Digitalisation is disrupting the old structures. Through the increased networking of facilities and data streams, IT and OT (Operational Technology) – previously strictly separate worlds – are merging together. This necessitates new security approaches. Yet, how do companies go about constructing comprehensive cyber-resilience?
Today, the manufacturing industry in particular is faced with immense pressure to pursue digitalisation. The reasons for this include increasingly shorter product cycles, mounting competitive pressure and increasingly complex supply chains, which consist of many interlinked, precisely coordinated production steps. Under these circumstances, every company needs to develop and implement its own particular strategies for its digital transformation. However, all Smart Factory concepts ultimately share the same paradigm: Industry 4.0 is data-driven, networked and highly automated.
Production process, material flow and ERP all overlap with information, while the quantity of real-time data streams and connections are growing exponentially – but so is the number of potential security flaws. The risk is particularly great for structures that have grown organically, the reason being that when modern automation technology began to be introduced, networking in the industrial environment was still in its infancy. At the time, no one seriously considered the possibility, or indeed the need, to connect production environments with IT, let alone via new Industrial Internet of Things (IIoT) systems over the Internet.
Back then, Industrial Control Systems (ICS) were perceived as isolated units operating off-line. Security functions such as authentication, data encryption, password management or access control were consequently unnecessary and, at the ICS protocol level, simply not envisaged. Today things are different. More and more industrial control systems are linked to the Internet via a gateway. This meets the requirements of the digitalised economy for dynamic and highly efficient automation processes with cross-organisational data transfer, but it also makes Industry 4.0 vulnerable to attacks.
Even if more and more ICS systems are being integrated according to the current requirements, there still exist many of non-secure ICS components. The fact that this can be a highly undesirable condition for the seamless operation of a production environment has lately become clear with the appearance of Stuxnet and of other malware variants that specifically target industrial networks.
For operators of critical infrastructures, too, the threat level today is on a whole new level from just five years ago. Energy providers, water companies, IT and telecommunications companies, along with organisations in the health, finance and insurance sectors, are increasingly the focus of targeted attacks. Given their importance to the common good, they present attractive opportunities for cyber criminals, whose profits can vary from four to over ten times more than the relatively low cost of attack.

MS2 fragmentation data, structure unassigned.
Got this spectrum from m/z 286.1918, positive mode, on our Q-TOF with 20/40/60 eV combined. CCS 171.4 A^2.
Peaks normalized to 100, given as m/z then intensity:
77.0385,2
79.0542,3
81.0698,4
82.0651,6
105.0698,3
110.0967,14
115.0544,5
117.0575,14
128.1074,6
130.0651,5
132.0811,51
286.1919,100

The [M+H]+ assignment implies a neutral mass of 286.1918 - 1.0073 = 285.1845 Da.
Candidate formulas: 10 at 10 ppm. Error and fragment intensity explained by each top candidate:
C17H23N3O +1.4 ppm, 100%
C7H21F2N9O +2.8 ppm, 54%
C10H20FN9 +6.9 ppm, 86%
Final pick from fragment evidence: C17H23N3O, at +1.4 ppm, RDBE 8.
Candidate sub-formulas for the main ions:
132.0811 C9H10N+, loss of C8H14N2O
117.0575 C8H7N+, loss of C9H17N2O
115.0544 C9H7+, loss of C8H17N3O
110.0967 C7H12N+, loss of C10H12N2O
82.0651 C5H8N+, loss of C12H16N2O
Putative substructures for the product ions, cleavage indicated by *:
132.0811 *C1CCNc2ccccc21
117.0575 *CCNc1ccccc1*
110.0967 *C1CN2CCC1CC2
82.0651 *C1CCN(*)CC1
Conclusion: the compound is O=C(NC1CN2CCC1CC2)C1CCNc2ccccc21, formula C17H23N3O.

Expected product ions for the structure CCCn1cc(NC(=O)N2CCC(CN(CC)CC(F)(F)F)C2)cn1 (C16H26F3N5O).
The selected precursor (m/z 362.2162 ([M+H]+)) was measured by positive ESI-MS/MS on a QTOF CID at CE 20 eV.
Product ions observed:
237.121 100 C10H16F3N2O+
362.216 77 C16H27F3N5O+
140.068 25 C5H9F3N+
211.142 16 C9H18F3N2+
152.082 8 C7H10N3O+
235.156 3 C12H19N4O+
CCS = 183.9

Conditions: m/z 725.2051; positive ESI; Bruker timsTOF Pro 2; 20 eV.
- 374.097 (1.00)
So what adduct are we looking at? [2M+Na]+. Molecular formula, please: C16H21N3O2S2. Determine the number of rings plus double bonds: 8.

Digital transformation needs OT security
The fact remains that both in production environments and ICS systems, the "classic" IT security measures no longer suffice, since with OT (Operational Technology) and, in particular, the introduction of IIoT, a raft of new players are stepping up to the security stage. For the monitoring, control and regulation of automated processes, industrial facilities and systems are becoming increasingly interconnected. For the collection and intelligent assessment of production data in real time using sensors, these data flows are then transferred – directly or via IIoT connections – to IT systems. This data helps companies to, for example, optimise their manufacturing processes or anticipate maintenance, thus helping them make operational decisions.
The increasing networking and rapid expansion of IIoT applications and technologies are bringing the fields of IT and OT ever closer together. Security concepts need to react to this, and come up with an integrated approach. Only through the convergence of IT security and OT security measures can companies generate holistic protection. While technologies for protecting office IT have long been established, the protection of SCADA, DCS, PLC and other ICS systems must now also be addressed in a focused manner.
OT environments, however, pose major challenges for the security industry. Due to the many different aspects and priorities of the IT and OT fields that need to be taken into consideration, protection is a very complex issue.